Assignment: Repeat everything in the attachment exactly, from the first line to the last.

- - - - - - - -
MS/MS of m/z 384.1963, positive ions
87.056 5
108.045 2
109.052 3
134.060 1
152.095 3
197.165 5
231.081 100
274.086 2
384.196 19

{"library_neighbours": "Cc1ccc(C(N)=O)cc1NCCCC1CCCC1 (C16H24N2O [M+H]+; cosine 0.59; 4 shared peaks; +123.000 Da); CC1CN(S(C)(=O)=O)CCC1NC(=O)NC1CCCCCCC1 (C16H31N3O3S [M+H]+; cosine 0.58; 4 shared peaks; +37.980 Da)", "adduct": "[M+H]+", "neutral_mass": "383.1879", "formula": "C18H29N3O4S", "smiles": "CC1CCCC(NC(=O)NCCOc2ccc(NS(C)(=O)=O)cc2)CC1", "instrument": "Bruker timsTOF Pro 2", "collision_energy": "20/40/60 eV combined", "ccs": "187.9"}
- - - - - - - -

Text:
MS/MS of m/z 384.1963, positive ions
87.056 5
108.045 2
109.052 3
134.060 1
152.095 3
197.165 5
231.081 100
274.086 2
384.196 19

{"library_neighbours": "Cc1ccc(C(N)=O)cc1NCCCC1CCCC1 (C16H24N2O [M+H]+; cosine 0.59; 4 shared peaks; +123.000 Da); CC1CN(S(C)(=O)=O)CCC1NC(=O)NC1CCCCCCC1 (C16H31N3O3S [M+H]+; cosine 0.58; 4 shared peaks; +37.980 Da)", "adduct": "[M+H]+", "neutral_mass": "383.1879", "formula": "C18H29N3O4S", "smiles": "CC1CCCC(NC(=O)NCCOc2ccc(NS(C)(=O)=O)cc2)CC1", "instrument": "Bruker timsTOF Pro 2", "collision_energy": "20/40/60 eV combined", "ccs": "187.9"}